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FCC Proposes $233K Fine Against Cumulus Over Sponsorship ID


The FCC is proposing a $233,000 fine against four Cumulus Media subsidiaries for apparent violations of the Commission's sponsorship identification rules, and for apparently failing to promptly self-report some of these violations to the agency despite its agreement to do so under a prior Consent Decree with the FCC's Enforcement Bureau.

The FCC says that the action "advances the agency's longstanding goals of protecting consumers by ensuring that they know who is attempting to persuade them, and of protecting broadcasters and sponsors from unfair competitors that fail to abide by the FCC's sponsorship disclosure rules."

The agency says that when a broadcast licensee fails to disclose the sponsor of paid programming, it might mislead the public into believing that the paid broadcast material is a station's independently-generated news or editorial content. In addition, the action advances the Commission's commitment to ensure that parties fully comply with consent decrees and other FCC orders.

In 2011, a Cumulus subsidiary failed to adequately identify the sponsor of announcements broadcast on its New Hampshire radio station. As a result, in 2016 Cumulus entered into a Consent Decree with the Enforcement Bureau in which, among other things, Cumulus agreed to pay a civil penalty, enter into a compliance plan, and report any noncompliance with the sponsorship identification rules within 15 calendar days after discovery of such noncompliance.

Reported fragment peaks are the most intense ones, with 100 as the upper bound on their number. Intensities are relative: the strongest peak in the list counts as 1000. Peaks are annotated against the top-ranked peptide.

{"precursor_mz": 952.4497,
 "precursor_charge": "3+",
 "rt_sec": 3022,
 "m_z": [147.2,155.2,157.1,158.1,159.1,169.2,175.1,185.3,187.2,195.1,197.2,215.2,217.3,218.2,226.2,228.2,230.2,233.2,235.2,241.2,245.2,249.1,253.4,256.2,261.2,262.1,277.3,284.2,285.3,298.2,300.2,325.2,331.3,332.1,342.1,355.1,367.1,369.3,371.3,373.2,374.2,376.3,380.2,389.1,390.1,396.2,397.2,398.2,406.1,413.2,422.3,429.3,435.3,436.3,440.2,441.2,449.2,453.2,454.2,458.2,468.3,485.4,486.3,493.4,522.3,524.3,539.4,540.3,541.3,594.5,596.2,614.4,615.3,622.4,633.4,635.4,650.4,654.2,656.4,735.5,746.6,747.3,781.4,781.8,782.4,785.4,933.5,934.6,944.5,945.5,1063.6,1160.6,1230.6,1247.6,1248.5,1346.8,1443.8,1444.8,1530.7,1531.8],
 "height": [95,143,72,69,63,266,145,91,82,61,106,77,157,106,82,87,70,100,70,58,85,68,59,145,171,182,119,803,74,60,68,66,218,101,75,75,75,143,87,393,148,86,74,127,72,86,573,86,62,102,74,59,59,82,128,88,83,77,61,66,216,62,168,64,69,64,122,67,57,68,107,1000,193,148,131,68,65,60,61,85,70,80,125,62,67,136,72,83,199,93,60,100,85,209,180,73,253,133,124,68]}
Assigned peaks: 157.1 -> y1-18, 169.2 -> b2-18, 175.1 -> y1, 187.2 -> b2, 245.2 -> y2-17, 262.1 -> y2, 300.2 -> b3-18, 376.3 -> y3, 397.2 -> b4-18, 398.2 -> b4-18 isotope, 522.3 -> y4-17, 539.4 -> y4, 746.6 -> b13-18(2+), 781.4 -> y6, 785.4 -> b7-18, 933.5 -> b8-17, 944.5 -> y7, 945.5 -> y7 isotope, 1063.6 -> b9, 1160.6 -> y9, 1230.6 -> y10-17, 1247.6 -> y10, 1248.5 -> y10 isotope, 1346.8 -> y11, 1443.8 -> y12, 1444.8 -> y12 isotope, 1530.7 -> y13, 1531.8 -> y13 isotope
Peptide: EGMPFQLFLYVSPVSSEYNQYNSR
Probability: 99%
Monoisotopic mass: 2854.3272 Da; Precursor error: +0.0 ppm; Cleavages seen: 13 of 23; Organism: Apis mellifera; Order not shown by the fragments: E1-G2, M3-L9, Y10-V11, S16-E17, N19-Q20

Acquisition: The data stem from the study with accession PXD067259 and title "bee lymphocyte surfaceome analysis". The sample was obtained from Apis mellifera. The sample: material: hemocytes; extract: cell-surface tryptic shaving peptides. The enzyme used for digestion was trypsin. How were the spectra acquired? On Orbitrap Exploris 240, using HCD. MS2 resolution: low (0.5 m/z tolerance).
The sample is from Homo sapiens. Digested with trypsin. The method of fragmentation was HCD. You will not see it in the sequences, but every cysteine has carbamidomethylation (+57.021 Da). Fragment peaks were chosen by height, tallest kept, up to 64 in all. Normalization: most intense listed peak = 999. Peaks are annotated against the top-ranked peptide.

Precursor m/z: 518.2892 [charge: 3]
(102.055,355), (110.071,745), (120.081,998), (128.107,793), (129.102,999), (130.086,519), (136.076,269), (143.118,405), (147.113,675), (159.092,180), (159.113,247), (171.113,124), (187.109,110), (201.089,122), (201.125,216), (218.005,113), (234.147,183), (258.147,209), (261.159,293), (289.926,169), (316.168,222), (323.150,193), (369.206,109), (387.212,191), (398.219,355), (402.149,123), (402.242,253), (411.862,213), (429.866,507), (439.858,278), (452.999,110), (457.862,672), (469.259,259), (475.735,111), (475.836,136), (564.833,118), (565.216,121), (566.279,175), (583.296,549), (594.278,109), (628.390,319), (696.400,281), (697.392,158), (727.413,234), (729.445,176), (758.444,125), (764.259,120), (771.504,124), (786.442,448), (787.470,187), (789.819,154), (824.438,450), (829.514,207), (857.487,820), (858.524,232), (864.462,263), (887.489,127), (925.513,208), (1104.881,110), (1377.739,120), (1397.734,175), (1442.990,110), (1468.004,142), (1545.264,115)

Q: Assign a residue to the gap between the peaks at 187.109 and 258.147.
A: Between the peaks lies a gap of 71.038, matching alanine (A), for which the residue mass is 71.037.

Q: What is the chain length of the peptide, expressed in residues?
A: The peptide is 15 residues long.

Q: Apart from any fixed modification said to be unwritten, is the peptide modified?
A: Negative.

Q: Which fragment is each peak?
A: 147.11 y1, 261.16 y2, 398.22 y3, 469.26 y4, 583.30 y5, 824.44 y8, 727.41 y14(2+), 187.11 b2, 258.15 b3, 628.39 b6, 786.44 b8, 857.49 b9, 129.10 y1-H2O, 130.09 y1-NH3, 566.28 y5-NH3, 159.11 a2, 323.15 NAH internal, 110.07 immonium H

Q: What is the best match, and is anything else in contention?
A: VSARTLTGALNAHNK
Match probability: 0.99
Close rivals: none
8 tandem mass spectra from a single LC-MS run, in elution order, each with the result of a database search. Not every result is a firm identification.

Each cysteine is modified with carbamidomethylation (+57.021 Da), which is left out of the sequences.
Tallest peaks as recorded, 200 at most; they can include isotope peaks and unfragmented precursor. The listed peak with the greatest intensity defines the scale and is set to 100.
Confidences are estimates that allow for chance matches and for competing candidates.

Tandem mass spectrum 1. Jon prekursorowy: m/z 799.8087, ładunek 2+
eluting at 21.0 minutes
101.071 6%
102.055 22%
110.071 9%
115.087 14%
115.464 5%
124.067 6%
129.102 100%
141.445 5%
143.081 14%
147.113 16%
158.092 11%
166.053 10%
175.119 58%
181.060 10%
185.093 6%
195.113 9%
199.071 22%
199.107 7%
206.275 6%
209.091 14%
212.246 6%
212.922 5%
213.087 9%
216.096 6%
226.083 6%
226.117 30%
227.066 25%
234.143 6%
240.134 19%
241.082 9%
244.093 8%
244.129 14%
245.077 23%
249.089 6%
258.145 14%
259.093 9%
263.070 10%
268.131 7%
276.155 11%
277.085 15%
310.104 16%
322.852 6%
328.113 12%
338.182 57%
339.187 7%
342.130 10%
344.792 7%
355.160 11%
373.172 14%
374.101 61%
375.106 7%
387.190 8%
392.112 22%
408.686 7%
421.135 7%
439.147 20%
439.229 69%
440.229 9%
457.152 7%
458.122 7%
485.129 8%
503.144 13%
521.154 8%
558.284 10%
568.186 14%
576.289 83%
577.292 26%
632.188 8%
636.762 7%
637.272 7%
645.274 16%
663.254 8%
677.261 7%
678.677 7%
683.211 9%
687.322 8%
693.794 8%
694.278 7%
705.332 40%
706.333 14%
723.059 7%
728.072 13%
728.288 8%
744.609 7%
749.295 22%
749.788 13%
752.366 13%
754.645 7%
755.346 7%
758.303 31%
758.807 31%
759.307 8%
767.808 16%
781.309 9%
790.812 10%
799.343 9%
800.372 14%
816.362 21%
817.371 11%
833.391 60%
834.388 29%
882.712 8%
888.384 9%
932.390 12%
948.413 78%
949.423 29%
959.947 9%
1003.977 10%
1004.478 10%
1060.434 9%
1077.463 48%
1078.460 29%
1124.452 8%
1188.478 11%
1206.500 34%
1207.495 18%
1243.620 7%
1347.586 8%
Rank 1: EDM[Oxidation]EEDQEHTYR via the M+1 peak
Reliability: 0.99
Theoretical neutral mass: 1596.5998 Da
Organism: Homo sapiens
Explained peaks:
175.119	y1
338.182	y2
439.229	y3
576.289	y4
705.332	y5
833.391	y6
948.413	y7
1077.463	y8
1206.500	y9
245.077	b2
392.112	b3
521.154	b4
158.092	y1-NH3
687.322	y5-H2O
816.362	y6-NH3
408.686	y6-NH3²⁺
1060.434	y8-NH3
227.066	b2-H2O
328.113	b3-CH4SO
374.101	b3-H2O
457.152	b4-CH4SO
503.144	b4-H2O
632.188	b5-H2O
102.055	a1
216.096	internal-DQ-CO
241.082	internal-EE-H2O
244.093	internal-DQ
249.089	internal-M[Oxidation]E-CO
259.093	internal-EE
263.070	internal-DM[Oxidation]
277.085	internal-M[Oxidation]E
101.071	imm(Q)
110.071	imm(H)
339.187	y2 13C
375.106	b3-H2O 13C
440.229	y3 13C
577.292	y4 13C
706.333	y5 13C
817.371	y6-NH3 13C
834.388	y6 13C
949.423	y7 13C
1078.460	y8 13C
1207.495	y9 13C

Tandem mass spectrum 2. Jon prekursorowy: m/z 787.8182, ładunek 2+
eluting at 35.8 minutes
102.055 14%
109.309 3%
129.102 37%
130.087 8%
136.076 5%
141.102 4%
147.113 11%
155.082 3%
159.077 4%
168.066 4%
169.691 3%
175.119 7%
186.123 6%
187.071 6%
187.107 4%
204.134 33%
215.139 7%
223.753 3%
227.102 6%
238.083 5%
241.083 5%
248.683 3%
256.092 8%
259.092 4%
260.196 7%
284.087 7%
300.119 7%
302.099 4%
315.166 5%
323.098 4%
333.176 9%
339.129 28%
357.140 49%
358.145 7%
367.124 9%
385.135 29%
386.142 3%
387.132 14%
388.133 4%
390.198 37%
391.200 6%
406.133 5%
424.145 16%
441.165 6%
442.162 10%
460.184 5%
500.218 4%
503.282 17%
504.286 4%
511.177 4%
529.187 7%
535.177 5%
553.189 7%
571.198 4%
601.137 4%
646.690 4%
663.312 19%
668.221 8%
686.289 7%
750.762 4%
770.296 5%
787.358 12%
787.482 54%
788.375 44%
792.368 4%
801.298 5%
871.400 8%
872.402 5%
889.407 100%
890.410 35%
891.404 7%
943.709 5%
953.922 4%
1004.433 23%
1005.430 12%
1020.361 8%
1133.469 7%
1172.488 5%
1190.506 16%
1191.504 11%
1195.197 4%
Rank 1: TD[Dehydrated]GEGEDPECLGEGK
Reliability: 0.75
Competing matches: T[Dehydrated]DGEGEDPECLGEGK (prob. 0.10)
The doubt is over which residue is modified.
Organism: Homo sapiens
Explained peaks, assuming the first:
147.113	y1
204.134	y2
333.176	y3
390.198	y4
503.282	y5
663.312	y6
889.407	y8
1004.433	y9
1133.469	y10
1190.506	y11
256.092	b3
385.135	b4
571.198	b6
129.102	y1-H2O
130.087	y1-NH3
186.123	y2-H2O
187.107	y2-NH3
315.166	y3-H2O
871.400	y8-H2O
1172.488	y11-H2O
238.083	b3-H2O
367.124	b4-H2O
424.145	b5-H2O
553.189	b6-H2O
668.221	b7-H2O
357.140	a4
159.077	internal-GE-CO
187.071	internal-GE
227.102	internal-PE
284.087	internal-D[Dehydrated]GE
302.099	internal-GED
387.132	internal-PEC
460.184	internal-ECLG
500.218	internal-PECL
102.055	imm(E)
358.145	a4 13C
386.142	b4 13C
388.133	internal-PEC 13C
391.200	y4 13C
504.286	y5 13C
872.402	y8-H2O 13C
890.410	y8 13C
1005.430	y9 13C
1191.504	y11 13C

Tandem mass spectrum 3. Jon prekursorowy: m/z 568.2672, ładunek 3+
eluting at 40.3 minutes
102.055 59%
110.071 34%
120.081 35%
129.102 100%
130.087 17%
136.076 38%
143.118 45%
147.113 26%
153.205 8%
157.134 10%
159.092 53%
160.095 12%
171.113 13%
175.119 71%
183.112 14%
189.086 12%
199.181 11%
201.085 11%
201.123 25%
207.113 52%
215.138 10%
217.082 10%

In the FCC's action on Tuesday, the FCC finds that in 2017 and 2018, seven of Cumulus' radio stations apparently failed, in twenty-six instances, to air appropriate sponsorship identifications as required by FCC rules. In addition, Cumulus waited nearly eight months before reporting certain of these violations to the Bureau, in violation of its commitments in the 2016 Consent Decree.

The Notice of Apparent Liability for Forfeiture issued to Cumulus contains only allegations. Cumulus will be given an opportunity to respond, and the Commission will consider their submission of evidence and legal arguments before acting further to resolve the matter.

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